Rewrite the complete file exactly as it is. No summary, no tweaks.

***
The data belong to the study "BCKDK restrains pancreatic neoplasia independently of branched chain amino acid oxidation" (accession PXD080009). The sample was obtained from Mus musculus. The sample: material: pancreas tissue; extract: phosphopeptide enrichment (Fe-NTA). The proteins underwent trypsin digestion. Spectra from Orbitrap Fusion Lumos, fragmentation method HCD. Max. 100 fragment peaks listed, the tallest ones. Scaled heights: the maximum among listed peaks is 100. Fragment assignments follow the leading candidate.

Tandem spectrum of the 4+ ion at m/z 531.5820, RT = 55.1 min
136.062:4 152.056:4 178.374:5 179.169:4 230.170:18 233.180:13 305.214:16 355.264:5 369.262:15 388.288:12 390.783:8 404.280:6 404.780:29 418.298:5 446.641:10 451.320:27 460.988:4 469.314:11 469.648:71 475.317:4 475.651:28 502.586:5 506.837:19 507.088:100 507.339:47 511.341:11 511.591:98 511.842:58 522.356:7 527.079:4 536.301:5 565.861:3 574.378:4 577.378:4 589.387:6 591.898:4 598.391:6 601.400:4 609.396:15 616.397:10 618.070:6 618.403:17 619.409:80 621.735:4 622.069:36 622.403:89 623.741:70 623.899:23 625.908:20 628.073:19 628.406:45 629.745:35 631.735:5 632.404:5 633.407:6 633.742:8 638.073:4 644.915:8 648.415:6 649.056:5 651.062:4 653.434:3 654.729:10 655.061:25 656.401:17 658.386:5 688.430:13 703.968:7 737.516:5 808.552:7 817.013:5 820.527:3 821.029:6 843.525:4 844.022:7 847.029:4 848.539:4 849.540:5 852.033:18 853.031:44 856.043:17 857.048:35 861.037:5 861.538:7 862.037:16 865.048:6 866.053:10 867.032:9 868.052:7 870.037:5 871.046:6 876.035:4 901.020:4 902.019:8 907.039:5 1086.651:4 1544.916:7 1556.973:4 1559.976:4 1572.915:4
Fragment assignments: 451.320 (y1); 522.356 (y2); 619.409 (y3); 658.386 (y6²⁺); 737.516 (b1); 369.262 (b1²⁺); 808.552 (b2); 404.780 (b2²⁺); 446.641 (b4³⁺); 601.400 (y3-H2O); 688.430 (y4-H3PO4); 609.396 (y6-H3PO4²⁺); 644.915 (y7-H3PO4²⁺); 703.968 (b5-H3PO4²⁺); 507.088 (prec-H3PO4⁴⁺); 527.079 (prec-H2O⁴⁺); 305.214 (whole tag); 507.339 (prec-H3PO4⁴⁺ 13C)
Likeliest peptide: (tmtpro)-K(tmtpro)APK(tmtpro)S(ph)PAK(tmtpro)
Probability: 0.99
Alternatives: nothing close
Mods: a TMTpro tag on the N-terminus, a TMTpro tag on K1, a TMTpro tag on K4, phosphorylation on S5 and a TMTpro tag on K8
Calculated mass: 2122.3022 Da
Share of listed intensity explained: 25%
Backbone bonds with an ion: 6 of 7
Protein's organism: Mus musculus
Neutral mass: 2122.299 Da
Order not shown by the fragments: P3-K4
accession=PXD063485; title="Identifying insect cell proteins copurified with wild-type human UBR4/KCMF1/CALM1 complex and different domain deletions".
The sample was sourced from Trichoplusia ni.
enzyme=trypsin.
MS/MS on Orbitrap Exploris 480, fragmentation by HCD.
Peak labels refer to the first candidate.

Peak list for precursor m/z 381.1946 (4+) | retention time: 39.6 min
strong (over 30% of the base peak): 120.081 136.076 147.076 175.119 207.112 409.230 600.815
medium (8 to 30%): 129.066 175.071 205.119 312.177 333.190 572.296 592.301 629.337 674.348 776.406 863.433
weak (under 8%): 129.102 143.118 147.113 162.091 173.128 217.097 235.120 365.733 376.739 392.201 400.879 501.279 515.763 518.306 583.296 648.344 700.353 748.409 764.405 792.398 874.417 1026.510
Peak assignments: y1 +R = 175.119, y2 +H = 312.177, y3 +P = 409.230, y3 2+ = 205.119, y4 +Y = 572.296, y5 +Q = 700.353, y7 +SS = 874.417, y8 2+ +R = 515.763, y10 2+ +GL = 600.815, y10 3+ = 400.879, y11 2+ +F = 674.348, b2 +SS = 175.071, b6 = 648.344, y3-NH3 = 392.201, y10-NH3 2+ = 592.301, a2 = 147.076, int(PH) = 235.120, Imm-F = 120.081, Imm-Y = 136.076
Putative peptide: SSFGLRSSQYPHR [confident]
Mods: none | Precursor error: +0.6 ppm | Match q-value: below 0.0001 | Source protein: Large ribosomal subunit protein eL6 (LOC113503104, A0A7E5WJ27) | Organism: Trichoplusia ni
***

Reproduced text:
The data belong to the study "BCKDK restrains pancreatic neoplasia independently of branched chain amino acid oxidation" (accession PXD080009). The sample was obtained from Mus musculus. The sample: material: pancreas tissue; extract: phosphopeptide enrichment (Fe-NTA). The proteins underwent trypsin digestion. Spectra from Orbitrap Fusion Lumos, fragmentation method HCD. Max. 100 fragment peaks listed, the tallest ones. Scaled heights: the maximum among listed peaks is 100. Fragment assignments follow the leading candidate.

Tandem spectrum of the 4+ ion at m/z 531.5820, RT = 55.1 min
136.062:4 152.056:4 178.374:5 179.169:4 230.170:18 233.180:13 305.214:16 355.264:5 369.262:15 388.288:12 390.783:8 404.280:6 404.780:29 418.298:5 446.641:10 451.320:27 460.988:4 469.314:11 469.648:71 475.317:4 475.651:28 502.586:5 506.837:19 507.088:100 507.339:47 511.341:11 511.591:98 511.842:58 522.356:7 527.079:4 536.301:5 565.861:3 574.378:4 577.378:4 589.387:6 591.898:4 598.391:6 601.400:4 609.396:15 616.397:10 618.070:6 618.403:17 619.409:80 621.735:4 622.069:36 622.403:89 623.741:70 623.899:23 625.908:20 628.073:19 628.406:45 629.745:35 631.735:5 632.404:5 633.407:6 633.742:8 638.073:4 644.915:8 648.415:6 649.056:5 651.062:4 653.434:3 654.729:10 655.061:25 656.401:17 658.386:5 688.430:13 703.968:7 737.516:5 808.552:7 817.013:5 820.527:3 821.029:6 843.525:4 844.022:7 847.029:4 848.539:4 849.540:5 852.033:18 853.031:44 856.043:17 857.048:35 861.037:5 861.538:7 862.037:16 865.048:6 866.053:10 867.032:9 868.052:7 870.037:5 871.046:6 876.035:4 901.020:4 902.019:8 907.039:5 1086.651:4 1544.916:7 1556.973:4 1559.976:4 1572.915:4
Fragment assignments: 451.320 (y1); 522.356 (y2); 619.409 (y3); 658.386 (y6²⁺); 737.516 (b1); 369.262 (b1²⁺); 808.552 (b2); 404.780 (b2²⁺); 446.641 (b4³⁺); 601.400 (y3-H2O); 688.430 (y4-H3PO4); 609.396 (y6-H3PO4²⁺); 644.915 (y7-H3PO4²⁺); 703.968 (b5-H3PO4²⁺); 507.088 (prec-H3PO4⁴⁺); 527.079 (prec-H2O⁴⁺); 305.214 (whole tag); 507.339 (prec-H3PO4⁴⁺ 13C)
Likeliest peptide: (tmtpro)-K(tmtpro)APK(tmtpro)S(ph)PAK(tmtpro)
Probability: 0.99
Alternatives: nothing close
Mods: a TMTpro tag on the N-terminus, a TMTpro tag on K1, a TMTpro tag on K4, phosphorylation on S5 and a TMTpro tag on K8
Calculated mass: 2122.3022 Da
Share of listed intensity explained: 25%
Backbone bonds with an ion: 6 of 7
Protein's organism: Mus musculus
Neutral mass: 2122.299 Da
Order not shown by the fragments: P3-K4
accession=PXD063485; title="Identifying insect cell proteins copurified with wild-type human UBR4/KCMF1/CALM1 complex and different domain deletions".
The sample was sourced from Trichoplusia ni.
enzyme=trypsin.
MS/MS on Orbitrap Exploris 480, fragmentation by HCD.
Peak labels refer to the first candidate.

Peak list for precursor m/z 381.1946 (4+) | retention time: 39.6 min
strong (over 30% of the base peak): 120.081 136.076 147.076 175.119 207.112 409.230 600.815
medium (8 to 30%): 129.066 175.071 205.119 312.177 333.190 572.296 592.301 629.337 674.348 776.406 863.433
weak (under 8%): 129.102 143.118 147.113 162.091 173.128 217.097 235.120 365.733 376.739 392.201 400.879 501.279 515.763 518.306 583.296 648.344 700.353 748.409 764.405 792.398 874.417 1026.510
Peak assignments: y1 +R = 175.119, y2 +H = 312.177, y3 +P = 409.230, y3 2+ = 205.119, y4 +Y = 572.296, y5 +Q = 700.353, y7 +SS = 874.417, y8 2+ +R = 515.763, y10 2+ +GL = 600.815, y10 3+ = 400.879, y11 2+ +F = 674.348, b2 +SS = 175.071, b6 = 648.344, y3-NH3 = 392.201, y10-NH3 2+ = 592.301, a2 = 147.076, int(PH) = 235.120, Imm-F = 120.081, Imm-Y = 136.076
Putative peptide: SSFGLRSSQYPHR [confident]
Mods: none | Precursor error: +0.6 ppm | Match q-value: below 0.0001 | Source protein: Large ribosomal subunit protein eL6 (LOC113503104, A0A7E5WJ27) | Organism: Trichoplusia ni